It's been a while since I truly behaved like a tourist. While I was living in southeast Asia, it didn't take long until I embraced it as my home. A native is one who longer thinks it a novelty to eat the food, use the facilities, feel the weather, talk with the people. While on my trip to Europe with my family, however, we behaved like total tourists. One thing I noticed that tourists do is to live for the photo shot. The place in which one stands and the view that one behold is not really about the being present in the moment. It's about saving the picture digitally, to be shared and looked when you are no longer there.
I've noticed the same thing happening during New Years and National Days - any celebration involving fireworks. The dazzling displays explodes in the night skies, sending shafts of brilliantly coloured light across the black expanse speckled with twinkling stars. The human eye is really the only thing that can really take in that live-action shot in all its splendour. And the human soul is the only thing that can really appreciate its beauty. And what do we do? We spend the entire 30 seconds to 3 minutes of the fireworks display trying to capture the "perfect" shot in our cameras. Failure after failure, blurry shot after blurry shot, we stare not at the fireworks in the sky, but the 2X3 inch screen on which a crappy picture displays, proving over and over how inadequate the technology is compared to our eyes.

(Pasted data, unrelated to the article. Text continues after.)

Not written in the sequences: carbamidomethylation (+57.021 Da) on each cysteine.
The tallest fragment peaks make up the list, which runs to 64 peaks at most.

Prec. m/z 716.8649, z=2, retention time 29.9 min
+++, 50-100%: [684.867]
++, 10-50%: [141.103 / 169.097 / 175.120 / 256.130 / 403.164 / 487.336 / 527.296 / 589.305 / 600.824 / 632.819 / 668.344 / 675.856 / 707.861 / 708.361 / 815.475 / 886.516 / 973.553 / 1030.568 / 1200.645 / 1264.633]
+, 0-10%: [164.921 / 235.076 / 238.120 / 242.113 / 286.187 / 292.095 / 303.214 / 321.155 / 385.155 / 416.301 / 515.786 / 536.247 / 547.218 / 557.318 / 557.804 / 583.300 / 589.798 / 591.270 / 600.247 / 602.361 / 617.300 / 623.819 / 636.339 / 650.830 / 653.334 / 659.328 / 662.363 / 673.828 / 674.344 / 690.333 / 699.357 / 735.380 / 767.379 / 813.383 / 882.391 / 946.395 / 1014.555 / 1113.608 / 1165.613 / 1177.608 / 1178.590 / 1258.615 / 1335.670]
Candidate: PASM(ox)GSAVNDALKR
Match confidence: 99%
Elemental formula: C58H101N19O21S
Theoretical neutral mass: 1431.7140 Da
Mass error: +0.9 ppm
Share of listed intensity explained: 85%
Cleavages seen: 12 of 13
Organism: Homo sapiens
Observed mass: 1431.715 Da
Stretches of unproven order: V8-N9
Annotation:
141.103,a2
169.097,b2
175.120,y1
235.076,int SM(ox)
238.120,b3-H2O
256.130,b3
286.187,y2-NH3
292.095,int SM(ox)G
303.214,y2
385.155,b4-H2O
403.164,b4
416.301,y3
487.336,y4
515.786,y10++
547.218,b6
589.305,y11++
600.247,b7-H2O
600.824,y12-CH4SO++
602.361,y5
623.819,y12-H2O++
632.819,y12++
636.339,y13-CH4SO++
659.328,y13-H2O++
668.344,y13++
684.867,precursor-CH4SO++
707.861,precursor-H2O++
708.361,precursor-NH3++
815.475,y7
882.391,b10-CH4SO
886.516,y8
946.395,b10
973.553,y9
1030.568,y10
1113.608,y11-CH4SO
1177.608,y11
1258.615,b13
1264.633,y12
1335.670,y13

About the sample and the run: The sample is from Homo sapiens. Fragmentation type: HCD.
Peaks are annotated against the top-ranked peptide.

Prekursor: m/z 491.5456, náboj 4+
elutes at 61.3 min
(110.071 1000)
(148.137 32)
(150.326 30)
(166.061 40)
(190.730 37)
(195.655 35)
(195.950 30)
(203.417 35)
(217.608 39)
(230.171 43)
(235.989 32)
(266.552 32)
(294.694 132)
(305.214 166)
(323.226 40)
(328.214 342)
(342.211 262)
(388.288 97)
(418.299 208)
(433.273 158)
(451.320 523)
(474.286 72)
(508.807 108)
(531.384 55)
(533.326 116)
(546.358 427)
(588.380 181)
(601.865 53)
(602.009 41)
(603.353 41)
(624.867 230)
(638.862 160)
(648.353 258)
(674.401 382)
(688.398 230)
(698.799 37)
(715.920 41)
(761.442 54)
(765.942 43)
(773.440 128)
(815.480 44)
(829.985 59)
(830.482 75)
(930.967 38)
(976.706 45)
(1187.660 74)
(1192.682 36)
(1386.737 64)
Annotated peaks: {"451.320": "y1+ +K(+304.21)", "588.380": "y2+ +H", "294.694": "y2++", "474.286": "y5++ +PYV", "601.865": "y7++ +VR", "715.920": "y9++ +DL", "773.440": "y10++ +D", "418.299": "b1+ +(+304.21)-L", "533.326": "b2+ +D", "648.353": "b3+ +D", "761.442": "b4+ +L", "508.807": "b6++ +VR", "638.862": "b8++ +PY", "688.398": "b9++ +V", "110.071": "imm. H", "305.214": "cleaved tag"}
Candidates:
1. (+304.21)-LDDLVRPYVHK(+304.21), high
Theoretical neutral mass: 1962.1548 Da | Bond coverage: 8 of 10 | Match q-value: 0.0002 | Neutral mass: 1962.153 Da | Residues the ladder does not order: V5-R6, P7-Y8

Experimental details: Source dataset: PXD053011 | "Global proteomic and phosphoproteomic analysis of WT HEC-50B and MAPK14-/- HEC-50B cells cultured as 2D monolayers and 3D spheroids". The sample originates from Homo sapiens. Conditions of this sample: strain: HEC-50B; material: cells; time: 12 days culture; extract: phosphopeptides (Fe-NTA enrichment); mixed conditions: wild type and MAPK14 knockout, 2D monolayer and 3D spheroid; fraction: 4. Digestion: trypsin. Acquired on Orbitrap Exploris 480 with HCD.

No camera can fully grasp the moment - not even close. It cannot reproduce the same light, the same sounds, the smells, the textures, the memories. And yet we devote the entire moment into force feeding the moment into digital memory, to be saved for another time, when we are not there anymore, when we cannot possibly experience that moment any longer.
Tragic, that we are not present in the moment. That we live not for the true moments, but for the fake ones. We live for those moment which are after the fact. We click and move on without truly beholding and we wonder why we don't remember the scene the way the picture depicts it.
Do we do the same thing with God? Are our musings about him but a click shot of trifling things about him and not a true beholding of him? Perhaps I am guilty of this when I engage in theology, or debate matters of doctrine and scripture. If my theology does not become a filling of myself with and an enjoyment of the excellencies of God, and a commitment to deeper worship and closer obedience, then has it done me any good? Have I not stored him away in a small box, having missed the point of being present in the moment?